What is vitamin B12?
Vitamin B12 is of the vitamin B complex vitamins, and occurs in foods like beef, poultry, fish, eggs, and milk. Some of the best sources of vitamin B12 are organ meat, lean turkey, crabmeat, halibut, and yogurt. Normally, sufficient amounts of B12 are stored in your liver, unless you are prone to vitamin B12 deficiency.
Tiredness is at the core of the most common symptoms of B12 deficiency: depression, chronic fatigue, anxiety, short-term memory loss, disorientation, trouble concentrating or remembering words, painful numbness or tingling in hands and feet, loss of balance while walking, muscular feebleness, and insomnia.
Here are some illnesses and chronic conditions linked to vitamin B12 deficiency:
Sometimes, pernicious anemia is the cause of vitamin B12 deficiency.
Vitamin B12 helps your body produce healthy red blood cells needed to carry oxygen. With pernicious anemia, you have a shortage of vitamin B12, which leads to a shortage of red blood cells, which in turn causes a severe reduction in oxygen throughout your body, including the brain.
The resulting effect is overwhelming tiredness, lightheadedness, and an inability to concentrate.
Scientists found that a high correlation exists between vitamin B12 deficiency and sufferers of fibromyalgia, an autoimmune disease that causes symptoms such as severe pain, skin sensitivity, sleep problems, and chronic fatigue.
People with gastrointestinal disorders such as IBD- Crohn’s disease and ulcerative colitis- have extreme difficulty absorbing vitamin B12. Symptoms such as sluggishness, diarrhea, and unexplainable exhaustion might be confused with IBD symptoms; in fact, vitamin B12 deficiency is a likely culprit that often is overlooked.
Vitamin B12 supports cognitive functioning- low B12 levels are common among people suffering from severe psychological disorders, including schizophrenia, clinical depression, and obsessive-compulsive disorders (OCD). Tiredness is one of many complaints of people suffering from depression and anxiety.
Vitamin B12 helps your body regulate the amount of homocysteine in your blood. High levels of plasma homocysteine are strongly associated with heart disease and stroke. By breaking down homocysteine, and thus reducing the risk for heart disease or stroke, vitamin B12 promotes cardiovascular health.
Treatment for B12 deficiency
A blood test is necessary in order to diagnose vitamin B12 deficiency. Not all doctors screen for low B12, so you will need to request a plasma vitamin B12 test. If necessary, your doctor will prescribe B12 injections or sublingual B12.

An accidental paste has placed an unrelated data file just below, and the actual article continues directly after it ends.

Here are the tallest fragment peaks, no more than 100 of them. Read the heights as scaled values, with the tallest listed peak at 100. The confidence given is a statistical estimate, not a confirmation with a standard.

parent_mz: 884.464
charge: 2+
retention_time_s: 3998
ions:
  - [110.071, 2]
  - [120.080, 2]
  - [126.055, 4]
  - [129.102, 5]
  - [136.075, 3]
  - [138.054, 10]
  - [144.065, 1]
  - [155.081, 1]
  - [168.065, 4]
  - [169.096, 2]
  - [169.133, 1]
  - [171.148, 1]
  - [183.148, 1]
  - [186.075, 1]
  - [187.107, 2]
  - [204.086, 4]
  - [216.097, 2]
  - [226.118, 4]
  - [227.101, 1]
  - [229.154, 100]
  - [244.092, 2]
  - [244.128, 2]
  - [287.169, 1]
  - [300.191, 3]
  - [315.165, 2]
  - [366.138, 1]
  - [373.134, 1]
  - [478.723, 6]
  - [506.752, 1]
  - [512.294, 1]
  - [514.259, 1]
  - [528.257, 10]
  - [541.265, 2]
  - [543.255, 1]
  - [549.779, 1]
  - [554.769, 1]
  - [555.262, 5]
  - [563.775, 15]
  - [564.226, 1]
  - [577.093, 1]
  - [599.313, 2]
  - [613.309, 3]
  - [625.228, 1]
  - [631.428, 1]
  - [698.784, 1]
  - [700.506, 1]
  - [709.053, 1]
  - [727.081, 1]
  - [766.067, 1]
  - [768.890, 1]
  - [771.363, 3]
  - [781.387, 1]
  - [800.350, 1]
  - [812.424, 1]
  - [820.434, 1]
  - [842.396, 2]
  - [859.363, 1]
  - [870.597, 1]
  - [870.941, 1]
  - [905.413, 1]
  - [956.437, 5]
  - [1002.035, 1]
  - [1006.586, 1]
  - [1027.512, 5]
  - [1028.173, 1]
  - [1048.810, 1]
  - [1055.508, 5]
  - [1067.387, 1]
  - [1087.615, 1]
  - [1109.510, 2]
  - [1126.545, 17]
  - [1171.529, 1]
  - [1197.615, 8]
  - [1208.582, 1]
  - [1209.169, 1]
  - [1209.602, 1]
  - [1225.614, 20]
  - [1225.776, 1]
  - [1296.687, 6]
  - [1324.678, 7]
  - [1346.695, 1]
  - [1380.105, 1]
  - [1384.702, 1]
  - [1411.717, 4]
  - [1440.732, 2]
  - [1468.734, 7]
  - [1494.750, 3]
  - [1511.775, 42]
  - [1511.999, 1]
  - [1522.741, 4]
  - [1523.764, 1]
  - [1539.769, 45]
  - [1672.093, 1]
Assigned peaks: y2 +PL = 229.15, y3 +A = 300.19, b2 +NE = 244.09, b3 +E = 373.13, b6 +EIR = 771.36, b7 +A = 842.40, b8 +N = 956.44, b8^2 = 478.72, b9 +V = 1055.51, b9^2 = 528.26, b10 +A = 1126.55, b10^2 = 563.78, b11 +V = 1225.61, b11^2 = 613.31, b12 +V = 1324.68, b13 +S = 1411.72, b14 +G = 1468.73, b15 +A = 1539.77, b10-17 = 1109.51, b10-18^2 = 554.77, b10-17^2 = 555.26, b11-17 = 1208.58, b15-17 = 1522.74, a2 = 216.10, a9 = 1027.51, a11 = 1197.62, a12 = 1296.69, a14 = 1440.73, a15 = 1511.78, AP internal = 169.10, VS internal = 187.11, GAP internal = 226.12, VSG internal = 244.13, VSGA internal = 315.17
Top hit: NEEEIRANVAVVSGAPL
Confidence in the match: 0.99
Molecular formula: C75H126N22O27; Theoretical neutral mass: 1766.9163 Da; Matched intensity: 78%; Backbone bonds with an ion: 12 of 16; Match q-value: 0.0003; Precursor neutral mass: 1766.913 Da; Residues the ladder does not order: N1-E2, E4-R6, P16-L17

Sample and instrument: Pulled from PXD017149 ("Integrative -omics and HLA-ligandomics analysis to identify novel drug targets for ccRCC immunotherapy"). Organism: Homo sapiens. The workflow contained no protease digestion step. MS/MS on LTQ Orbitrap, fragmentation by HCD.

Being tired all the time is a symptom of B12 deficiency, but it can also signal hypothyroidism (low thyroid), a thyroid disease that occurs with lowB12 levels. Because hypothyroid symptoms are similar, vitamin B12 deficiency often goes undetected.
B12 deficiency causes fatigue, depression, and other mood disorders often associated with an underactive thyroid. If you’ve been diagnosed with thyroiditis, then it’s also important also to recognize the symptoms of B12 deficiency, and know whether you might require more vitamin B12 (cobalamin).
What is hypothyroidism?
Hypothyroidism is an autoimmune thyroid disease (AITD) that occurs in the thyroid gland, causing inflammation, and reducing its ability to produce sufficient amounts of thyroid hormones. Hashimoto’s disease is one example of thyroiditis that causes low thyroid levels.
Sometimes, thyroid treatment for hyperthyroidism (overactive thyroid), such as radioactive iodine or surgery, can backfire, causing underactive thyroid symptoms.
Vitamin B12 is a water-soluble nutrient that is responsible for making red blood cells, controlling DNA synthesis, regulating the nervous system, and improving cognitive functioning. Without proper levels of vitamin B12, you may suffer neurological damage, dementia, or heart attack resulting from elevated homocysteine levels.
In a study conducted in Sapir Medical Center, Kfar Saba, Israel, patients with autoimmune thyroid disease received blood screening for vitamin B12 deficiency. Researchers noted a significantly high percentage of people with AITD who also had vitamin B12 deficiency caused by pernicious anemia, a disease that inhibits proper absorption of vitamin B12.
Another study conducted in Pakistan by Aga Khan University produced similar results; namely, a 40% prevalence of vitamin B12 deficiency among patients with hypothyroidism.
If you are a patient of hypothyroidism, then physicians strongly recommend routine blood testing for vitamin B12 deficiency, regardless of thyroid hormone levels.
We’ve all heard of overeaters binging themselves into a state of depression- a vicious circle which is difficult to get out of. But eating for happiness?
Vitamin B-12 deficiency is linked with depression
Vitamin B12 is essential for many aspects of brain development, such as myelination (the production of a protective layer around the brain) and the distributing of neurotransmitters to and from the brain. So it comes as no surprise that the Mayo Clinic suggests eating foods rich in vitamin B-12 as a means of preventing the onset of clinical depression.
“Eat to live, don’t live to eat.”
That’sa great motto if you happen to be an android. The fact is, eating is a sensual experience which we were meant to enjoy. (Why else would we have taste buds?) The key to good nutrition is finding foods you love that will love you right back.
Here are some yummy appetizers and entrées which are naturally high in vitamin B-12: